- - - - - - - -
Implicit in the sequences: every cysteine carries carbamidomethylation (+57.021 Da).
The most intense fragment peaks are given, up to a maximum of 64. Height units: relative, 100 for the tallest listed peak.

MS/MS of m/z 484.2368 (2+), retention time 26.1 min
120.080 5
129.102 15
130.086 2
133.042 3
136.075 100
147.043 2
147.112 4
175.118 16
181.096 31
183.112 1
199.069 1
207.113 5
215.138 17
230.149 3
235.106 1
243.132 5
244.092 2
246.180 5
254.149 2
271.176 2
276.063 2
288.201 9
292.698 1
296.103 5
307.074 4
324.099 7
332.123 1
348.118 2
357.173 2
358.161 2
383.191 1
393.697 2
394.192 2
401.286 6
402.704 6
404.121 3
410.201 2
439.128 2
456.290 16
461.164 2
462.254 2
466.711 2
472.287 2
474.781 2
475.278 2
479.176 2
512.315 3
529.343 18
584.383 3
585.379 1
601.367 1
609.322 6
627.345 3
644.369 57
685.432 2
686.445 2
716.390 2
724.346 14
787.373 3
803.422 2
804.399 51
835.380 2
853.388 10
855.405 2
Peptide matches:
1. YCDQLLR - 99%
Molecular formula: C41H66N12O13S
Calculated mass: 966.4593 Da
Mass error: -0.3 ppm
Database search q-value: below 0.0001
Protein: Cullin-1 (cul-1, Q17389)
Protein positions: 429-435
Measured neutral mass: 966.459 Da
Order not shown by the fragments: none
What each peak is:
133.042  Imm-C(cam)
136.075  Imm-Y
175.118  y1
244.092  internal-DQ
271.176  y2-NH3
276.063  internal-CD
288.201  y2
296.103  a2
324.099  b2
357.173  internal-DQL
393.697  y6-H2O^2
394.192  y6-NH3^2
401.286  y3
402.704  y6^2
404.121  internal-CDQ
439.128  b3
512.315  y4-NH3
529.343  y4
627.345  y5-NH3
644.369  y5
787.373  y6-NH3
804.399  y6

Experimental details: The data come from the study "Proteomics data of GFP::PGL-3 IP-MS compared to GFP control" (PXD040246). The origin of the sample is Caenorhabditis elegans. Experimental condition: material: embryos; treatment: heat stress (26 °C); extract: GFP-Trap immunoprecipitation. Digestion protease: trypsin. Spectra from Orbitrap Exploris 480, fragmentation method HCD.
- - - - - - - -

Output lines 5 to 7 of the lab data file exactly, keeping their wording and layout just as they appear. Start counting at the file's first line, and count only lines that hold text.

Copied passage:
129.102 15
130.086 2
133.042 3